One In Four Ubisoft Employees Witnessed Or Experienced Misconduct, Internal Survey Finds

One In Four Ubisoft Employees Witnessed Or Experienced Misconduct, Internal Survey Finds
Photo: Christian Petersen, Getty Images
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Earlier today, Ubisoft CEO Yves Guillemot updated his employees about a recent company-wide survey regarding the status of reforms following a summer complaints about harassment, misconduct, and other systemic issues at the global video game publisher.

He did so in a message that was shared with Kotaku not by current employees but by Ubisoft PR. In the message, Guillemot points out that 25% of anonymous respondents to the summer survey reported witnessing or experiencing misconduct first-hand. In addition, one in five respondents said they didn’t feel “fully respected or safe in the work environment.” Ubisoft says the survey was conducted by an independent research firm.

In addition, women at Ubisoftt were 30% more likely than men to experience, witness, or hear about discimination, while non-binary employees were 43% more likely. One of the goals outlined by Guillemot to deal with this includes “ensuring women comprise at least 24% of Ubisoft’s teams by 2023 (compared to 22% today). Based on the nearly 19,000 employees Guillemot mentioned being in charge of in his message, that would mean an increase of approximately 380 women. The CEO said the company is currently working on other metrics to measure progress on fostering diversity as well.

Ubisoft CEO Apologises To ‘Everyone Who Was Hurt’ By Misconduct At The Company

Ahead of Ubisoft’s second summer showcase later today, the global video game publisher released a short video in which CEO Yves Guillemot apologised for all of those hurt by “certain Ubisoft employees” who failed to “uphold our comany’s values.”

Read more

On the whole, the message didn’t go into many specifics regarding the feedback Ubisoft received from the survey nor from the listening sessions that have been happening throughout the company. “Only 66% of respondents who reported an incident felt they had received the support they needed,” Guillemot wrote. “The audit also highlights a lack of sensitivity and commitment from management on all matters of diversity, inclusion and respect. Therefore, we must better support our managers so that they are exemplary and become champions of these changes throughout the organisation.” The message went on to list measures like bonuses for meeting diversity objectives and training sessions for cultural sensitivity, but nothing that would directly impact the power-imbalance between managers and those who report to them when it comes to speaking up about problematic behaviour.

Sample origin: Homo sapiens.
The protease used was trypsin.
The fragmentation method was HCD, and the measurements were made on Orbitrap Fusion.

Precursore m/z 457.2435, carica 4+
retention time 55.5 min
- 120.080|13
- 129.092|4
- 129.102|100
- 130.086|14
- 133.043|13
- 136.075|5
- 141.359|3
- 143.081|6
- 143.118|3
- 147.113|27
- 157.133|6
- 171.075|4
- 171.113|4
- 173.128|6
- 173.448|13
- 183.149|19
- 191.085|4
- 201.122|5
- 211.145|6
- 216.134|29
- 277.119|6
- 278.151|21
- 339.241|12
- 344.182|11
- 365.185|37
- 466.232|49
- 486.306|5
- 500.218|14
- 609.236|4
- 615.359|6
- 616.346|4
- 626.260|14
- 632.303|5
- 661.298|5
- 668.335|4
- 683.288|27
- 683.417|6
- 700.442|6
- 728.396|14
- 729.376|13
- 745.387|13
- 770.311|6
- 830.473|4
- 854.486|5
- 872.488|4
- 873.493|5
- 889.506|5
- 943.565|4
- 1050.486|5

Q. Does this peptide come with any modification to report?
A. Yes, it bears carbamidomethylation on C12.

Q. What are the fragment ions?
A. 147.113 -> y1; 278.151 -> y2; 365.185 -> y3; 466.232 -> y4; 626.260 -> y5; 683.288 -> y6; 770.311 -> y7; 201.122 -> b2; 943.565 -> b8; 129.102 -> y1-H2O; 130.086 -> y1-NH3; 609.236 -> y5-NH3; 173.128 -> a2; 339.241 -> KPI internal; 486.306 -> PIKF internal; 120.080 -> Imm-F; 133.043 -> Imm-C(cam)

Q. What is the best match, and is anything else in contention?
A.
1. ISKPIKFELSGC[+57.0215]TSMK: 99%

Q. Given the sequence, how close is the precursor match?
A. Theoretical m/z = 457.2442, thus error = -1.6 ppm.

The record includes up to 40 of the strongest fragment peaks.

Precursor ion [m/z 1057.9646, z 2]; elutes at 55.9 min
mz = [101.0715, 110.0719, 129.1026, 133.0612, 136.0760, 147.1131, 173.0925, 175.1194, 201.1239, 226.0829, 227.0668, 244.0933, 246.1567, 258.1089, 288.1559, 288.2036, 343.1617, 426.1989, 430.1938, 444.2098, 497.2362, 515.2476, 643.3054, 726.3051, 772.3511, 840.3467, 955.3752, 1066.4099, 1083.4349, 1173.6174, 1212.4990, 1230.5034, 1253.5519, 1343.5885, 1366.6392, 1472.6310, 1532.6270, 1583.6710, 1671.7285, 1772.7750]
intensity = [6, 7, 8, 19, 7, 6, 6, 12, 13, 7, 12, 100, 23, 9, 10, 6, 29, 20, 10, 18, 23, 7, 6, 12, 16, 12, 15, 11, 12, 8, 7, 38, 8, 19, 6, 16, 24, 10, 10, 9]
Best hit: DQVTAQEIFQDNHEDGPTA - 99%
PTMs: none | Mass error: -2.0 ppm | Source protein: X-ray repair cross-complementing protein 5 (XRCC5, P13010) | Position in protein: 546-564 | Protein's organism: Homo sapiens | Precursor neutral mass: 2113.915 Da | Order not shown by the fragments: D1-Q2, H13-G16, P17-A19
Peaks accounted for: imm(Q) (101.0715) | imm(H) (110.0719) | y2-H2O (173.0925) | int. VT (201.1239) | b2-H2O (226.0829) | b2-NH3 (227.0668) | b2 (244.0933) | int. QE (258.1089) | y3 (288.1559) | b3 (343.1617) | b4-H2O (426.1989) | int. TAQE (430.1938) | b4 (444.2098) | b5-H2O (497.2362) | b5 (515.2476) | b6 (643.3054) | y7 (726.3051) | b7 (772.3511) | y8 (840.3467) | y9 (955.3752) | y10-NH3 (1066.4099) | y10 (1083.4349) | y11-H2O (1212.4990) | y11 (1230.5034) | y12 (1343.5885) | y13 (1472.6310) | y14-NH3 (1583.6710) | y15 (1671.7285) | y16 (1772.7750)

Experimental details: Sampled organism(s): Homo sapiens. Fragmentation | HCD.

One interesting development the message mentions is the creation of a new “review committee” to look at Ubisoft’s content and product marketing to make sure it’s “aligned with our values of respect and fairness.” It certainly sounds like the company is creating an extra set of eyes to prevent yet another “where’s female Eivor” moment after a summer full of them. Just last month, Ubisoft released an Assassin’s Creed sizzle reel that left out all the series’ playable female characters. The month before that it released a Tom Clancy mobile game that used imagery associated with this year’s Black Lives Matter protests to depict an in-game terrorist group.

While there weren’t a lot of firm details in today’s message to employees, it did continue a now wellestablished trend of the company waiting until the end of the week to share information about problems at its workplaces. Just two weeks ago, Ubisoft announced on September 18 that 30-year veteran developer Michel Ancel would be leaving the video game industry, only for a report to come out a week later exposing the fact that Ancel is currently under investigation for his alleged toxic leadership at the studio making Beyond Good and Evil 2 something Ancel has denied. What will next Friday bring?